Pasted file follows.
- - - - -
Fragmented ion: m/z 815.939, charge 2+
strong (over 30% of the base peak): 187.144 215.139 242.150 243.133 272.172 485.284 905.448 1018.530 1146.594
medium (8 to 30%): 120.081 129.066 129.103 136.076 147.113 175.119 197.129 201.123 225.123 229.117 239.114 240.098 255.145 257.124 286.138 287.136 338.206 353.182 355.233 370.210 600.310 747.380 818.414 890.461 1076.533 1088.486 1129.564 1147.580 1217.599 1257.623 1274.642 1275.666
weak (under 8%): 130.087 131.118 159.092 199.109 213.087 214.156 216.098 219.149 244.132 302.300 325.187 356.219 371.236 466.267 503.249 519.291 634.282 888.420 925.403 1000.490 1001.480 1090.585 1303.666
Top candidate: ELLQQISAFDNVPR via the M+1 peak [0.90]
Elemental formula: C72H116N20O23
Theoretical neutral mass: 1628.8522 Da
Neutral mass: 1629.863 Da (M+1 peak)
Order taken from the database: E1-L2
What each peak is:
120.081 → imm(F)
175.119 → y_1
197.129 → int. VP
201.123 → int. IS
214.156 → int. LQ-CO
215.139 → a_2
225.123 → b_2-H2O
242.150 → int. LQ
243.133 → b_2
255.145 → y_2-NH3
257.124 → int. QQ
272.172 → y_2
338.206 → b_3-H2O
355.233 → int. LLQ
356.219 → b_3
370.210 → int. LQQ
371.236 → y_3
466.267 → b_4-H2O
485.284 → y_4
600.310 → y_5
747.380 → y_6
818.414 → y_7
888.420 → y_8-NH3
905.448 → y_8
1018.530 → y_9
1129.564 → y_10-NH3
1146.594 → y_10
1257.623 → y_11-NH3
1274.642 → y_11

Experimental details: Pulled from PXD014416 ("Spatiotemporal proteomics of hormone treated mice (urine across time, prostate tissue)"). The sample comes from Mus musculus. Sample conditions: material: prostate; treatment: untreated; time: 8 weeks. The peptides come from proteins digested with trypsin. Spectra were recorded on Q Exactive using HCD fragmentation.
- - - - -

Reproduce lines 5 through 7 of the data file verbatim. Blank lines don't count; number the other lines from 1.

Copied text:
Top candidate: ELLQQISAFDNVPR via the M+1 peak [0.90]
Elemental formula: C72H116N20O23
Theoretical neutral mass: 1628.8522 Da